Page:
Parts of Africa have the most rapid population growth in the world. Recent studies by climatologists suggest that, in coming decades, ecologically vulnerable areas of Africa, including the Sahel will be exposed to the harshest adverse effects of global warming. The threat hanging over parts of sub-Saharan Africa is extreme. Fortunately, there are evidence-based achievable policies which can greatly ameliorate what would otherwise be a slowly unfolding catastrophe of stunning magnitude. But to succeed such measures must be taken immediately and on a large scale.

Big issues deserve bold responses: Population and climate change in the Sahel

Parts  of  Africa  have  the  most  rapid  population growth in the world. Recent studies by climatologists  suggest  that,  in  coming  decades, ecologically vulnerable areas of Africa, including the Sahel will be exposed to the harshest adverse effects of global warming. The threat hanging over parts of sub-Saharan Africa is extreme. Fortunately,  there are evidence-based achievable policies which can greatly ameliorate what would otherwise  be  a  slowly  unfolding  catastrophe  of stunning magnitude. But to succeed such measures must be taken immediately and on a large scale.

New hope: community-based misoprostol use to prevent postpartum haemorrhage

The wide gap in maternal mortality ratios worldwide indicates major inequities in the levels of risk women face during pregnancy. Two priority strategies have emerged among safe motherhood advocates: increasing the quality of emergency obstetric care facilities and deploying skilled birth attendants. The training of traditional birth attendants, a strategy employed in the 1970s and 1980s, is no longer considered a best practice. However, inadequate access to emergency obstetric care and skilled birth attendants means women living in remote areas continue to die in large numbers from preventable maternal causes. This paper outlines an intervention to address the leading direct cause of maternal mortality, postpartum haemorrhage. The potential for saving maternal lives might increase if community-based birth attendants, women themselves, or other community members could be trained to use misoprostol to prevent postpartum haemorrhage. The growing body of evidence regarding the safety and efficacy of misoprostol for this indication raises the question: if achievement of the fifth Millennium Development Goal is truly a priority, why can policy makers and women’s health advocates not see that misoprostol distribution at the community level might have life-saving benefits that outweigh risks?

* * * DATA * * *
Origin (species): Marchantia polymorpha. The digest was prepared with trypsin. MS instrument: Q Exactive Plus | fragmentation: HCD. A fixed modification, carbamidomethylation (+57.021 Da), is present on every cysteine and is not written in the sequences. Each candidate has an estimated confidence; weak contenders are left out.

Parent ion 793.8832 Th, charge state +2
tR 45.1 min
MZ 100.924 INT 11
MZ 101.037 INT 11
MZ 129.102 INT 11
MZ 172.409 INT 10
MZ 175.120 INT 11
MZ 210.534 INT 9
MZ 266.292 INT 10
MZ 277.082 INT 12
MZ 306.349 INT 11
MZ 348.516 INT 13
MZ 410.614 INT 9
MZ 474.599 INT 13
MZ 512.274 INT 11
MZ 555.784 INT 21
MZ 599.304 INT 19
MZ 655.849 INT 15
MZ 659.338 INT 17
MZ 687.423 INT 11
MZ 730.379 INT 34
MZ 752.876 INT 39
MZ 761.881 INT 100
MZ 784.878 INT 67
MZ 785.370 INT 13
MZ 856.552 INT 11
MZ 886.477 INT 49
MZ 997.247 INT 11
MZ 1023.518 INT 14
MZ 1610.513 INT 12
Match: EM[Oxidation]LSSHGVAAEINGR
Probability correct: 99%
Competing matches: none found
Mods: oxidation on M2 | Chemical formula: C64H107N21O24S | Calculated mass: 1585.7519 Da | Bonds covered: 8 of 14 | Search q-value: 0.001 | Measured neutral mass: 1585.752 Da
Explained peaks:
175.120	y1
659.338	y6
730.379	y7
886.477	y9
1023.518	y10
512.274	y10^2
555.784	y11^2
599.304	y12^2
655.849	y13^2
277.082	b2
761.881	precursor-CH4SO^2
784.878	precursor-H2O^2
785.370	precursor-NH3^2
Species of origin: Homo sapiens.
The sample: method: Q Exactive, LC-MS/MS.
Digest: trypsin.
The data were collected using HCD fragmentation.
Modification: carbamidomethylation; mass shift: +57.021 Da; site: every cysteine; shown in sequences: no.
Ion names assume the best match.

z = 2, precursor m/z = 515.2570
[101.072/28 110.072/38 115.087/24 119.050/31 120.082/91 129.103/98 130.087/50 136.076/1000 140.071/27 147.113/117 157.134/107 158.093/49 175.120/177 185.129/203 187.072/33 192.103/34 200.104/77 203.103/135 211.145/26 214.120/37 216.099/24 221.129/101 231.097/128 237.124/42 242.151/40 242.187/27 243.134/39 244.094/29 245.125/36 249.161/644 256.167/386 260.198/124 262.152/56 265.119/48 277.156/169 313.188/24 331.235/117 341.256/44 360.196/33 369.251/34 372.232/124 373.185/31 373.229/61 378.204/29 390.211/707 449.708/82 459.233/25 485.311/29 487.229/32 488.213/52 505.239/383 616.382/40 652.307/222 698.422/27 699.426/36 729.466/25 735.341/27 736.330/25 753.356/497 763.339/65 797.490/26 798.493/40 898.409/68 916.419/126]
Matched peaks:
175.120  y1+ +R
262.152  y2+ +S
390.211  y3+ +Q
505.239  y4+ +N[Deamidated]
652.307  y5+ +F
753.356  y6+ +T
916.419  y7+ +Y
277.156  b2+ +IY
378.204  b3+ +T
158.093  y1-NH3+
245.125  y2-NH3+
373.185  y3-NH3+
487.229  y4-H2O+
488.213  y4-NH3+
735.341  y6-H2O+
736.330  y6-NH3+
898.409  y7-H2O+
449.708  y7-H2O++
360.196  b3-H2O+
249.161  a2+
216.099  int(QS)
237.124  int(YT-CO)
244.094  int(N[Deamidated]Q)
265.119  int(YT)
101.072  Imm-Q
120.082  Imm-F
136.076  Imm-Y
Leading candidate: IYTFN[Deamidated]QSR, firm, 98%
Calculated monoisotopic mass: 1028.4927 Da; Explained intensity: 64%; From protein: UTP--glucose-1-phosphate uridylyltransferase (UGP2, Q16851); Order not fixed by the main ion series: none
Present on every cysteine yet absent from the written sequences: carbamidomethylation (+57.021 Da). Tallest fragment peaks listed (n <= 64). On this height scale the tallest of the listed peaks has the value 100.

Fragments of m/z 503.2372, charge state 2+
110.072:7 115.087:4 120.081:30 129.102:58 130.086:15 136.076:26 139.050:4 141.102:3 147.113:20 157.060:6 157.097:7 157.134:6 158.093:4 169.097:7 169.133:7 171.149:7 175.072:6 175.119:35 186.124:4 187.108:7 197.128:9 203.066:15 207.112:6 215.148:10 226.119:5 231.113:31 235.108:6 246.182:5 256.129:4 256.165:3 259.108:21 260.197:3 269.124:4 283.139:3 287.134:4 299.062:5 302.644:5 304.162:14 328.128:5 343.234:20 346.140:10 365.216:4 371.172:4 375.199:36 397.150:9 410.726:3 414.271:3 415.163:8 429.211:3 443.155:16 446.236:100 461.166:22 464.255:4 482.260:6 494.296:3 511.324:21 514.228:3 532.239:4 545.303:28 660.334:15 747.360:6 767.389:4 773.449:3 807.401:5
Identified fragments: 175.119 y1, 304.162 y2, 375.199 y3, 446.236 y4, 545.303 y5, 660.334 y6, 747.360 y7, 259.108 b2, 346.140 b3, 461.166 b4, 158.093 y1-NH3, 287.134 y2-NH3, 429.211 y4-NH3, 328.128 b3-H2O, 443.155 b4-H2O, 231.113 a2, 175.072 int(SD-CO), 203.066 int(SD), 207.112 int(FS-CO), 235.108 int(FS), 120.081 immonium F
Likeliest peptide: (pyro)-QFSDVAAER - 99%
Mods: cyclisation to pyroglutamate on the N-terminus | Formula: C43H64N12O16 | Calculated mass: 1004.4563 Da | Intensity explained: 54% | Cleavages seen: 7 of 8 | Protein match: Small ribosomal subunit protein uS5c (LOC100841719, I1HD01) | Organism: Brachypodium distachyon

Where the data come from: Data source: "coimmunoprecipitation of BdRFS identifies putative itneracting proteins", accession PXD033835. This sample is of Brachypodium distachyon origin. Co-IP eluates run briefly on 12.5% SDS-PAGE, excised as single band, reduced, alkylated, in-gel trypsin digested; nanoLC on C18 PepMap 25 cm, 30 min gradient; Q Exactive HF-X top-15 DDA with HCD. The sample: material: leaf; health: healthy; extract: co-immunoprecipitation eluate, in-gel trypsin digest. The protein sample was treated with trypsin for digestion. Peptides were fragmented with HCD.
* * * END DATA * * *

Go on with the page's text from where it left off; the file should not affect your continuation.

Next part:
The Sahel: A Malthusian Challenge?

The population of the least developed countries of the Sahel will more than triple from 100 million to 340 million by 2050, and new research projects that today’s extreme temperatures will become the norm by mid-century. The region is characterized by poverty, illiteracy, weak infrastructure, failed states, widespread conflict, and an abysmal status of women. Scenarios beyond 2050 demonstrate that, without urgent and significant action today, the Sahel could become the first part of planet earth that suffers large-scale starvation and escalating conflict as a growing human population outruns diminishing natural resources. National governments and the international community can do a great deal to ameliorate this unfolding disaster if they put in place immediate policies and investments to help communities adapt to climate change, make family planning realistically available, and improve the status of girls and women. Implementing evidence-based action now will be an order of magnitude more humane and cost-effective than confronting disaster later. However, action will challenge some long held development paradigms of economists, demographers, and humanitarian organizations. If the crisis unfolding in the Sahel can help bridge the current intellectual chasm between the economic commitment to seemingly endless growth and the threat seen by some biologists and ecologists that human activity is bringing about irreversible damage to the biosphere, then it may be possible also to begin to solve this same formidable problem at a global level.

 Published in Environmental & Resource Economics 2013: 55(4), 501-512.

Do Economists Have Frequent Sex?

Last year a member of the World Bank professional staff gave a lecture on development in Africa on the UC Berkeley campus. His audience asked him about rapid population growth in that continent. He immediately dismissed the question, saying that population growth did not need any special attention. It would look after itself. He was voicing an uncritical interpretation of the demographic transition, a “theory” which has as much evidence to support it as the fictitious Da Vinci Code, and like the Da Vinci Code it remains perennially popular.

Crisis in the Sahel: Possible Solutions and the Consequences of Inaction

A report following the OASIS Conference (Organizing to Advance Solutions in the Sahel) hosted by the University of California, Berkeley and African Institute for Development Policy in Berkeley on September 21, 2012.
The goal of this report is to start building a network of scientists and policy makers committed to helping the Sahel address its population, environment, and food security challenges. A compelling body of evidence is needed to inform people in governments and relevant local institutions, humanitarian organizations, foreign aid agencies, philanthropic institutions, and national security agencies concerning the startling challenges facing this neglected and highly vulnerable region.

Why Bold Policies for Family Planning are Needed Now